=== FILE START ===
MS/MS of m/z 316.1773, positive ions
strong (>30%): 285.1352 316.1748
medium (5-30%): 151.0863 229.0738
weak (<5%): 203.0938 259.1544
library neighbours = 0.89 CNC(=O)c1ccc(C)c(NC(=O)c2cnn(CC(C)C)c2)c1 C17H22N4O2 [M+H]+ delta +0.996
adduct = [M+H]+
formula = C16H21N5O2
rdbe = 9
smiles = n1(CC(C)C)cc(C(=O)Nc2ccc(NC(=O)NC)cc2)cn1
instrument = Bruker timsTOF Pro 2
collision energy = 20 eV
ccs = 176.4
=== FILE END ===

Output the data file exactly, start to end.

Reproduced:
MS/MS of m/z 316.1773, positive ions
strong (>30%): 285.1352 316.1748
medium (5-30%): 151.0863 229.0738
weak (<5%): 203.0938 259.1544
library neighbours = 0.89 CNC(=O)c1ccc(C)c(NC(=O)c2cnn(CC(C)C)c2)c1 C17H22N4O2 [M+H]+ delta +0.996
adduct = [M+H]+
formula = C16H21N5O2
rdbe = 9
smiles = n1(CC(C)C)cc(C(=O)Nc2ccc(NC(=O)NC)cc2)cn1
instrument = Bruker timsTOF Pro 2
collision energy = 20 eV
ccs = 176.4